On September 15, California Governor Newsom signed the bipartisan bill AB 2273, the California Age-Appropriate Design Code Act (“ADCA”). Set to take effect on July 1, 2024, the ADCA is the first state law in the nation to require businesses to put protections in place for users of an “online service, product, or feature” who are under 18 years old.
In contrast, current regulations under the Children’s Online Privacy Protection Act (COPPA) cover only users under the age of 13. The ACDA aligns with international frameworks that are moving toward stricter protection of children’s data and establishes the California Children’s Data Protection Working Group to develop and review additional best practices and requirements under the ACDA. Businesses in scope of the ACDA will be faced with sweeping regulations that govern their online services not only directed to children under 18 but also “likely to be accessed” by children under 18.
Key Provisions of the Law
- Age Verification: Businesses must estimate the age of child users for any online service, product, or feature that is “likely to be accessed by a child,” as defined by the law–and apply child-appropriate protections for child users. Alternatively, businesses can apply child-appropriate protections to all consumers that visit the online services.
- Data Protection Impact Assessment: Before providing any new online services, product, or feature that is likely to be accessed by children, businesses must complete a Data Protection Impact Assessment (DPIA) of the risks associated with the access by children. Moreover, businesses are required to provide the California Attorney General with a list of all DPIAs completed by the business upon request.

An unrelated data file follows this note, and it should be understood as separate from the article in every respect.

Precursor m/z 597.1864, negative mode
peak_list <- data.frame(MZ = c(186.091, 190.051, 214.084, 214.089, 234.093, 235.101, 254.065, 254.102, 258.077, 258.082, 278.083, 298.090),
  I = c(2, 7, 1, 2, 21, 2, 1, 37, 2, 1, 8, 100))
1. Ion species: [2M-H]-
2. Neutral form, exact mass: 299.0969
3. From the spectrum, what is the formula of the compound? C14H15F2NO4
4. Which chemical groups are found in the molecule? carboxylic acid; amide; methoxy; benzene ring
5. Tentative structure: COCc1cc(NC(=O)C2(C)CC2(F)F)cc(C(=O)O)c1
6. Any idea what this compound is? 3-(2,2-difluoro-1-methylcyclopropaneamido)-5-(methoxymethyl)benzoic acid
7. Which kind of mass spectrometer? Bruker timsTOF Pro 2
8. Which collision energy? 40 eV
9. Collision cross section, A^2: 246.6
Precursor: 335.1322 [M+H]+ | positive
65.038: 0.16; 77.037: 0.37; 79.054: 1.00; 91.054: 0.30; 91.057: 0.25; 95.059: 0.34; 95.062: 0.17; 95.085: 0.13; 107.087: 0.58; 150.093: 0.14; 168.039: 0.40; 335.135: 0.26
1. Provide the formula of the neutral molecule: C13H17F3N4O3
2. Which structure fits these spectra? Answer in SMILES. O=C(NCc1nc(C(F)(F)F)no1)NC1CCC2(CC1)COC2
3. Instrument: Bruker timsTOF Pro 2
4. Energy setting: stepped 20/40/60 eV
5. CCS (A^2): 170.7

- Privacy Notice: Businesses must provide any privacy information and terms of service in clear language so that children likely to access that online service, product, or feature, can understand it.
- Restrictions on Personal Information Processing: Businesses are prohibited from collecting, selling, sharing, or retaining any personal information that is not necessary for providing the online service or product. They are also prohibited from collecting any precise geolocation information unless it is strictly necessary for providing the online service or product.
- Significant Penalties for Violations: The Attorney General may seek an injunction or civil penalty against any business that violates its provisions. Civil penalties range from not more than $2,500 per affected child for each negligent violation or not more than $7,500 per affected child for each intentional violation.
While the ACDA does not take effect until July 1, 2024, because it applies to a larger swath of users, its requirements are likely to take numerous resources and time for businesses that are in scope. Businesses can start preparing sooner rather than later to ensure their operations are not Interrupted when the effective date arrives.
- Determine Applicability: Businesses should perform an analysis to determine if their services are directed toward users under the age of 18 or are “likely to be accessed” by users under the age of 18. Businesses can reference the law’s enumerated list of factors that may suggest the service is “likely to be accessed” by such users.
- Perform Required Data Protection Impact Assessment (DPIA): Businesses that determine they are in scope of the law should take steps to perform a DPIA and document their findings.
- Develop and Implement Appropriate Safeguards: Businesses in scope of the law should determine whether their current data protection safeguards comply with the law’s requirements. From there, businesses can bolster (and remediate where necessary) their compliance efforts to align with the key requirements outlined above.
Octillo regularly monitors the data privacy landscape and will continue to provide updates on enforcement trends related to the CCPA, GDPR, and other global and domestic privacy regulations. Our team routinely works with clients to update their external policies and data collection practices to work towards compliance with the growing list of privacy regulations.
*Attorney Advertising. Prior results do not guarantee similar outcomes.